Geopolitical analyst George Friedman says that blockchain technology will one day become “obsolete,” CNBC reported June 15.

Friedman is a founder of Geopolitical Futures, an online publication dedicated to predicting the future course of international affairs, and author of "The Next 100 Years: A Forecast for the 21st Century." He told CNBC that he has “never known any encryption technology not to be broken,” and that he doubts “between Russia, China, U.S. intelligence services" that blockchain cannot be decrypted. He added:

"It's useful. It's visible, at some point it'll be obsolete."

Friedman said that blockchain is "one of those hypes. People are profiting from it, making extraordinary claims about it."

In January, the Federal Bureau of Investigation (FBI) director Christopher Wray announced statistics regarding encryption and information security at the International Conference on Cyber Security. According to the provided data, the FBI was unable to crack over 7,800 devices that contained information the FBI considered vital to ongoing investigations from 2016-2017. Wray also said that half of the devices safeguarded by encryption had been inaccessible.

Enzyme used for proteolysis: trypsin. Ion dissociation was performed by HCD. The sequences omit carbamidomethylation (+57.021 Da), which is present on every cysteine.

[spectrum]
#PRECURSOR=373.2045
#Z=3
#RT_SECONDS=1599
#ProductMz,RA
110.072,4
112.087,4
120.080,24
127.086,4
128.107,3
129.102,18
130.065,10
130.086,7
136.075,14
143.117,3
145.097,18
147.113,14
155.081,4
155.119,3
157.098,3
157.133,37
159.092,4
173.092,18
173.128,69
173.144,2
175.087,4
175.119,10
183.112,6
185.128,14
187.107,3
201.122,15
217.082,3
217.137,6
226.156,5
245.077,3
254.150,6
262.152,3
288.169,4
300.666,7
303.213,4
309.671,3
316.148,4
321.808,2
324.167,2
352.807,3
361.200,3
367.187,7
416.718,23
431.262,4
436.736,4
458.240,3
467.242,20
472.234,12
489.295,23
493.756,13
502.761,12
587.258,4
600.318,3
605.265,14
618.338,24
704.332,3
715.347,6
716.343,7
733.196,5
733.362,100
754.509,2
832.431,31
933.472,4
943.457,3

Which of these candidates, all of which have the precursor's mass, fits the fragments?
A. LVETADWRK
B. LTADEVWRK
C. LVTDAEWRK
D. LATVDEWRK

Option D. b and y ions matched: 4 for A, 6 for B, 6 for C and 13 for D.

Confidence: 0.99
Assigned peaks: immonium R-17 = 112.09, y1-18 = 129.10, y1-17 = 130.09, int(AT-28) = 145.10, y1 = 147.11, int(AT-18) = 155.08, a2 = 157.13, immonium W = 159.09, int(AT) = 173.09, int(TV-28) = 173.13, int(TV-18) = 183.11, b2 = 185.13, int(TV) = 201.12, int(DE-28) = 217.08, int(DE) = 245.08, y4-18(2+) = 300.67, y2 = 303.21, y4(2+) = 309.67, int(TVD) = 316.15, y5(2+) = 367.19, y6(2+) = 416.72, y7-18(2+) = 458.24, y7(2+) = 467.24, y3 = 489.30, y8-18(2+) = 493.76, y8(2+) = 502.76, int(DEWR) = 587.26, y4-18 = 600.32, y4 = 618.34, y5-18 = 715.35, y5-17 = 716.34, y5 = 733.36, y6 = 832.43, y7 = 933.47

In March, Cointelegraph reported that the US National Security Agency (NSA) is ostensibly able to locate users of Bitcoin (BTC) around the world, as classified documents provided by Edward Snowden revealed. The NSA supposedly managed this by creating a system for harvesting, analyzing, and processing raw global internet traffic using a program disguised as a popular anonymizing software.

A secret internet surveillance program reportedly represented a range of covert corporate partnerships that enabled the agency to monitor communications and pull data directly from the fiber optic connections that form the internet undergird.